Investigation of possible pumpkin seeds and ginger effects on gastrointestinal nematode infection indicators in meat goat kids and lambs

Document Type


Publication Date



© 2016 Elsevier B.V. In four experiments, 77 naturally-infected Boer crossbred kids and 28 artificially-inoculated Katahdin lambs were used to evaluate the effect of pumpkin seeds (Exp 1; 21 kids), ginger or pumpkin seed drench (Exp 2; 30 kids) and pumpkin seed oil (Exp 3 and 4: 28 lambs and 26 kids, respectively) on gastrointestinal nematode (GIN) indicators. In all experiments, kids and lambs were placed in individual pens and received pre-weighed rations of a commercially pelleted meat goat or sheep diet daily. In Exp 1, kids were supplemented with ground pumpkin seeds (PUM; n = 10) mixed into feed daily at a rate of 5 g/kg body weight (BW) or were not supplemented (CON; n = 11) for 21 days. In Exp 2, kids were orally drenched with water (CON; n = 10), 5 g pumpkin seed/kg BW (PUM; n = 10) or 3 g ginger/kg BW (GIR; n = 10) every other day for 42 days. In Exp 3, lambs were orally drenched with 2 ml/kg water (CON; n = 7), 2.0 ml/kg BW pumpkin seed oil once every 7 days (PUM1; n = 10), or 2.0 ml/kg BW pumpkin seed oil daily for 3 out of every 7 days (PUM2; n = 11) for 28 days. In Exp 4, kids were orally drenched with 2 ml/kg water (CON; n = 13), or 2.0 ml/kg BW pumpkin seed oil (PUM; n = 13) every other day for 35 days. In all experiments, BW, daily feed intake and blood and fecal samples were collected every 7 days. All animals in Exp 2 were harvested at a USDA-inspected abattoir and abomasal and small intestinal contents were collected for total worm counts. The FEC were similar for treatments in all experiments. Treatment influenced PCV (P < 0.05) only in Exp 1 and 4. In Exp 2, at harvest, there was a tendency (P = 0.08) for CON animals to have a higher number of total GIN than GIR-treated animals, but PUM-treated animals were intermediate. BW were similar for treatments in Exp 1, 2 and 3 while CON animals in Exp 4 had a greater BW than PUM-treated animals on day 7 only and were similar thereafter (treatment by day interaction, P < 0.05). In these studies, pumpkin and ginger treatments administered were not effective in reducing FEC in meat goat kids or lambs.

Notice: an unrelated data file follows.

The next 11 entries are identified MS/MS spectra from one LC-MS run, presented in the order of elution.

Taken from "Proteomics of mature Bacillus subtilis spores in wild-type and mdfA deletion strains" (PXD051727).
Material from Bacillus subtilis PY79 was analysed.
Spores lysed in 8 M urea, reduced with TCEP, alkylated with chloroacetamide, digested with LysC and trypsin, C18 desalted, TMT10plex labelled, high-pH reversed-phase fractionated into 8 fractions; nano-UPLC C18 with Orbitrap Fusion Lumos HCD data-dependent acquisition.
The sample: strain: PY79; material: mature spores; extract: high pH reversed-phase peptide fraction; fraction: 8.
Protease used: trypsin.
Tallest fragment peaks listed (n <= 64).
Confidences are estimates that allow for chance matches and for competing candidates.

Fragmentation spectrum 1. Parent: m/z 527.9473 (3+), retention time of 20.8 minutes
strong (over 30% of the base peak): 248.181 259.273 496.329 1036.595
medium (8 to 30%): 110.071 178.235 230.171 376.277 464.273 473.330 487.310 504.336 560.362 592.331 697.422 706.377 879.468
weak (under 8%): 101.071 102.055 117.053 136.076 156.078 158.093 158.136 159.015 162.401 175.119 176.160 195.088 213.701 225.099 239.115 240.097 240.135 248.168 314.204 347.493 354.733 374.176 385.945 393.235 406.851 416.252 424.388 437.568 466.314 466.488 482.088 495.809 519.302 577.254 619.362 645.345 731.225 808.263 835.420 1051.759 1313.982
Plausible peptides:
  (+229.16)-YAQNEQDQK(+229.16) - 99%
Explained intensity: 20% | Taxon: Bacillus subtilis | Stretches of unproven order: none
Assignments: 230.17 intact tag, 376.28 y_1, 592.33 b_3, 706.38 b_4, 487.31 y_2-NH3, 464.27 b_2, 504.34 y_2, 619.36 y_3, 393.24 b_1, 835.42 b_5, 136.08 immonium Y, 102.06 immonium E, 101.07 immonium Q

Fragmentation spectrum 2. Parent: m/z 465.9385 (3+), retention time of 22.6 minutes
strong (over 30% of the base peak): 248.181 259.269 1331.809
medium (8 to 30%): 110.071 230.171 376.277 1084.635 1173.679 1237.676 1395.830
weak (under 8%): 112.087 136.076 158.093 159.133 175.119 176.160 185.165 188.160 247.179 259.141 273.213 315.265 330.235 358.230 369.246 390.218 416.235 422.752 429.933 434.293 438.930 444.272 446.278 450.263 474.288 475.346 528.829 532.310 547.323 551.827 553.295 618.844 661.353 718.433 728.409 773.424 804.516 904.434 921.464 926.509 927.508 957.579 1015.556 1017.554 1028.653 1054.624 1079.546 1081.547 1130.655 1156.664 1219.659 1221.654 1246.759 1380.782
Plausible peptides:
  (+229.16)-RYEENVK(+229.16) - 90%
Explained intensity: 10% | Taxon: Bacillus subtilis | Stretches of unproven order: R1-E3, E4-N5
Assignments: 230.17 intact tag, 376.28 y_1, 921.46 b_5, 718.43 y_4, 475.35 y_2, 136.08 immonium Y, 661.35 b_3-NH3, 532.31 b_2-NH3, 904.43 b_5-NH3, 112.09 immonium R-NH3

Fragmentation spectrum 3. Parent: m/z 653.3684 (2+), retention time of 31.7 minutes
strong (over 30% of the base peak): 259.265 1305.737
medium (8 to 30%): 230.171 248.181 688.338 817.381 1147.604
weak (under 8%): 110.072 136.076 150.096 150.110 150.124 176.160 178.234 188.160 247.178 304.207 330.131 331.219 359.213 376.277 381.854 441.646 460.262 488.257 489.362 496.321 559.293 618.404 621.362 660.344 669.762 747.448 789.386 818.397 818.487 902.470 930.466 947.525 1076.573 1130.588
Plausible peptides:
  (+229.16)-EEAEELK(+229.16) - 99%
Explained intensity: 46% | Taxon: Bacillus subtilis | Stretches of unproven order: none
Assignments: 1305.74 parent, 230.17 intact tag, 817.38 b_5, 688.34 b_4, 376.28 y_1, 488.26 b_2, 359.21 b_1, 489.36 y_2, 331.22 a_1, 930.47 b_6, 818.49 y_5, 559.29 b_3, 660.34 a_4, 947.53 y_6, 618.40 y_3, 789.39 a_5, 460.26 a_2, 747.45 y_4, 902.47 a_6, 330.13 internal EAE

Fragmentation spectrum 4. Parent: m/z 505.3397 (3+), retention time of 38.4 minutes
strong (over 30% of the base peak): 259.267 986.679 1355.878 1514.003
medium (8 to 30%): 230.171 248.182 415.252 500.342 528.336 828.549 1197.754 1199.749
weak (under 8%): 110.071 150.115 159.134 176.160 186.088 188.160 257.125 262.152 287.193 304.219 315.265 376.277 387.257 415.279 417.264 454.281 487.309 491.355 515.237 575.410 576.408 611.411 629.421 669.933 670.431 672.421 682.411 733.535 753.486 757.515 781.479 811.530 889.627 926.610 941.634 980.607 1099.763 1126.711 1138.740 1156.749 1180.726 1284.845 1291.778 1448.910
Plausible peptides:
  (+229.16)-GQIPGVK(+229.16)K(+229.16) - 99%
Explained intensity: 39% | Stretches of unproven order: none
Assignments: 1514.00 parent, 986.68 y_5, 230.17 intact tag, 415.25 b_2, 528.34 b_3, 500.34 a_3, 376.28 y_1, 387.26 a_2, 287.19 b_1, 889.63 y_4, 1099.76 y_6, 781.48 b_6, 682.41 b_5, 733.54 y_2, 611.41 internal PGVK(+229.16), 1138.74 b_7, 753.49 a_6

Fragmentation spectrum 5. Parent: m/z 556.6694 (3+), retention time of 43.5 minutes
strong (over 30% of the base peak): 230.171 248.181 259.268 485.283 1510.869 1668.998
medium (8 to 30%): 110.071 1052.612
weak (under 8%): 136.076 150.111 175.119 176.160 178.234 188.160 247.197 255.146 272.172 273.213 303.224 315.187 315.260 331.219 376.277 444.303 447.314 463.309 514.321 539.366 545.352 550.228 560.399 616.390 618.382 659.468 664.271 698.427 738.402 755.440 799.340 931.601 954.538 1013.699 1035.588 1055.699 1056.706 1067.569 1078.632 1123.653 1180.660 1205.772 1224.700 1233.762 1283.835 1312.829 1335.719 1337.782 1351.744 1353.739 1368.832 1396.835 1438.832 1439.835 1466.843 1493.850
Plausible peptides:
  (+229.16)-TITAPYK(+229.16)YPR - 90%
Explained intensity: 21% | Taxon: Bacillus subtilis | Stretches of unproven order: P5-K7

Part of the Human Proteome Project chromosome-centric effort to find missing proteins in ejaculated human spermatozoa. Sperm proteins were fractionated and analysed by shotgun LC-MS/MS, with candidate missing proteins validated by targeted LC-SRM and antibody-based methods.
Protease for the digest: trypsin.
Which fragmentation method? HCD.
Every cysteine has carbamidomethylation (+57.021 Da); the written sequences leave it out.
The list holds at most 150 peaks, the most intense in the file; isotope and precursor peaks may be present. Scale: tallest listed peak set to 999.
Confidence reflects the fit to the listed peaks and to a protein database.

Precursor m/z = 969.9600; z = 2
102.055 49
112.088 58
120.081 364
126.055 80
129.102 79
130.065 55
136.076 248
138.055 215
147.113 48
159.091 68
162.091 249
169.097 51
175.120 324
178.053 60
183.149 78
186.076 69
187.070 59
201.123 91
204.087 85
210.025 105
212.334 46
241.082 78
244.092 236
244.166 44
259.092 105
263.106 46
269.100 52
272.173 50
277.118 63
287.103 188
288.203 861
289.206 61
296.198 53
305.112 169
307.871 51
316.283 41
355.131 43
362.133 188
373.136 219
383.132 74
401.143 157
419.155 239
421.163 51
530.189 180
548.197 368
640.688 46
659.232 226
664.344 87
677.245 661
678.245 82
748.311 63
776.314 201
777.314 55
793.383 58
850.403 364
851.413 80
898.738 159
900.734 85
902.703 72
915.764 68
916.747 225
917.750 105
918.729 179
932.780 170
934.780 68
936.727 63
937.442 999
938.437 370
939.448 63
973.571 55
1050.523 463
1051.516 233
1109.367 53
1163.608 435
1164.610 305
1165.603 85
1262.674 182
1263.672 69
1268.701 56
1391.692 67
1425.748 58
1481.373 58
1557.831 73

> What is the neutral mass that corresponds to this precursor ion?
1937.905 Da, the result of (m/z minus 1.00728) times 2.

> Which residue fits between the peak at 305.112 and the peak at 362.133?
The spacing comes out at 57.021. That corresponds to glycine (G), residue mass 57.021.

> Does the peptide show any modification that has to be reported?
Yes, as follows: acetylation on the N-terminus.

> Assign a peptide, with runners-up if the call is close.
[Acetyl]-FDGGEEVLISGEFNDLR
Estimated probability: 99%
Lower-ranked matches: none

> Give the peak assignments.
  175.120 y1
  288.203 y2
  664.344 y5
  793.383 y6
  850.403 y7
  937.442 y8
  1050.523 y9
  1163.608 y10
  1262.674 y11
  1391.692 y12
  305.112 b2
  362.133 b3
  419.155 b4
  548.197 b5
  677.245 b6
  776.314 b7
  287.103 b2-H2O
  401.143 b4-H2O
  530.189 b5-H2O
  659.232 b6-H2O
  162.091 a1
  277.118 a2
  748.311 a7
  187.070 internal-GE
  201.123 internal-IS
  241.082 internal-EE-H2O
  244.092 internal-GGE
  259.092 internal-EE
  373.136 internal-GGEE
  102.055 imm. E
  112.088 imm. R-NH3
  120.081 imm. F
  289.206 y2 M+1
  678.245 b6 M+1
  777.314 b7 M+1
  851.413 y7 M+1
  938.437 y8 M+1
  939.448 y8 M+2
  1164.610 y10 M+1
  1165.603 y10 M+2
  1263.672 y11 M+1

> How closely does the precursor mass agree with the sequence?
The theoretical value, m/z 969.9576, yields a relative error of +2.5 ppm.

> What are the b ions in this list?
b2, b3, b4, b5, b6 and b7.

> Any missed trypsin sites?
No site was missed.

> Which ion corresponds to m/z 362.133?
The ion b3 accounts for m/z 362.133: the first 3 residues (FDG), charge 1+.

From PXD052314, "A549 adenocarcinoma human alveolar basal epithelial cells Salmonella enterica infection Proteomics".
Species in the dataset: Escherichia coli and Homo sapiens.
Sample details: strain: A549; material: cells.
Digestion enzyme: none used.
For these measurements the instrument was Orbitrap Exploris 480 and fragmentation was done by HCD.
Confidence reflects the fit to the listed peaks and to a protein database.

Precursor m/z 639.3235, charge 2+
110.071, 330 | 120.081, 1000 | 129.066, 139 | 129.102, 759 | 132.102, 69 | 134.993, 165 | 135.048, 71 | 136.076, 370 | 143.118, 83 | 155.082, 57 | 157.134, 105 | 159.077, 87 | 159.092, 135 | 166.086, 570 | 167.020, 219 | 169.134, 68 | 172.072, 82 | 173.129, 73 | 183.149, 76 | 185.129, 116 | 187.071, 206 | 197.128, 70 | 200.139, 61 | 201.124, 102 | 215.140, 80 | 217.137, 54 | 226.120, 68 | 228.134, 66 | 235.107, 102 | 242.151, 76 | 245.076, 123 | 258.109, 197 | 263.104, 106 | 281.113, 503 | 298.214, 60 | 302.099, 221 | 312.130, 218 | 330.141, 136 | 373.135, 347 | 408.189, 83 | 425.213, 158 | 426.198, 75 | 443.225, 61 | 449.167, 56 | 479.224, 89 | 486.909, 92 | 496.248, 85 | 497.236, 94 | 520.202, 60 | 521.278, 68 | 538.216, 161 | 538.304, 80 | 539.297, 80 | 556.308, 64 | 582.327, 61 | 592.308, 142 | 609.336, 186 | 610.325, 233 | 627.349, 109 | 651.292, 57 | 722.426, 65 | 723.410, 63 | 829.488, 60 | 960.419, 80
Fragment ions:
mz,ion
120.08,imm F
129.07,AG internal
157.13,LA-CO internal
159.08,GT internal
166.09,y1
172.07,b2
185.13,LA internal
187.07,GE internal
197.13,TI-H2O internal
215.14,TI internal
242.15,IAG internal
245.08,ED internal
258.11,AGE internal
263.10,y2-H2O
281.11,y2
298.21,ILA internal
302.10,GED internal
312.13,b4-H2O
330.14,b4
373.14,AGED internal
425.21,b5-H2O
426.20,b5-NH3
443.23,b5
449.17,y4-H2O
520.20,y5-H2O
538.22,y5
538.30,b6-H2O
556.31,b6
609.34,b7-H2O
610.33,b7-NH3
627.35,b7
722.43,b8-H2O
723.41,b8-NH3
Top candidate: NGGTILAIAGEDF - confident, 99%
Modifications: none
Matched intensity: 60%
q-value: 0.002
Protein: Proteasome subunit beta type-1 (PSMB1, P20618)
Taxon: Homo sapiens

Publication Source (Journal or Book title)

Small Ruminant Research

First Page


Last Page


This document is currently not available here.